Menu
Feb 16, 2024

Group Health Plan Fiduciaries May Now be a Target of Lawsuits for Excessive Fees

History of 401(k) Plan Excessive Fee Cases.  Once the Department of Labor’s participant fee disclosure rules for retirement plans became effective in 2012, the plaintiffs’ bar latched onto recordkeeping and investment fees paid by 401(k) plans, and the number of lawsuits claiming excessive fees exploded. In the early cases, participants filed lawsuits against the plans’ recordkeepers claiming that they overcharged the plans.  However, as courts consistently ruled that the recordkeepers were not fiduciaries and had no duty to charge low or even reasonable fees, the focus of these lawsuits pivoted to the plan fiduciaries. Now, hundreds of fee cases are… Read more


Jan 30, 2024

Two New Laws Expand California’s Non-Compete Prohibition and Require Employers to Provide Notice to Current and Former Employees

California flag flying in front of capitol building.

California State Senate Bill 699 (“SB 699”) and California State Assembly Bill 1076 (“AB 1076”) enhance California’s well-known prohibition against non-compete agreements or restrictive covenants. Both bills, which took effect on January 1, 2024, add additional requirements and penalties to the existing statutory framework. Prior to passage of SB 699 and AB 1076, Business & Professions Code Section 16600 provided that “every contract by which anyone is restrained from engaging in a lawful profession, trade, or business of any kind is to that extent void.” Historically, courts have interpreted Section 16600 to prohibit post-employment non-compete agreements, as well as post-employment… Read more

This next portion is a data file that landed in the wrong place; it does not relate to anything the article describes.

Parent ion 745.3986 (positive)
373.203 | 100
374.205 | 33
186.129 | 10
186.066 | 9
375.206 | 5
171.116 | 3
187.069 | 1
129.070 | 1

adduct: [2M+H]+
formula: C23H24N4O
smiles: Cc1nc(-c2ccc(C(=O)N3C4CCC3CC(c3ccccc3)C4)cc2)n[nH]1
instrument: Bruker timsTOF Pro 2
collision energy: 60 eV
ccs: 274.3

Jan 12, 2024

The DOL Publishes Final Rule Regarding Independent Contractor Classification Under the FLSA

On January 10, 2024, the U.S. Department of Labor (DOL) published its Final Rule amending the criteria used to determine whether a worker qualifies as an employee or an independent contractor under the Fair Labor Standards Act (FLSA). The Final Rule is available here. While the Final Rule goes into effect March 11, 2024, legal challenges are expected and may impact when or if the Final Rule takes effect. The Final Rule rescinds the preceding 2021 rule and replaces it with six-factor test focused on the “economic reality” of the relationship between a potential employer and a worker to determine… Read more


Dec 18, 2023

Fourth Quarter 2023: Private Wealth, Trusts & Estates Practice Group of Smith Gambrell & Russell LLP

Upcoming Cuts to Estate and Gift Tax Exemptions, and Importance of Prompt Decisions and Actions: Most estate planning clients of SGR’s Private Wealth Trusts & Estates Practice Group are familiar with the unified estate and gift tax exemption.  That exemption allows a donor or to transfer property during life or at death without paying gift or estate taxes, respectively. The base exemption was raised to $5 million in 2011 and has since been increased for inflation.  (The exemption for the Generation-Skipping Transfer Tax, or “GST Tax,” has tracked that same exemption amount starting in 2011.) The base exemption was doubled… Read more



Dec 1, 2023

Long-Term, Part-Time Employees IRS Proposed Regulations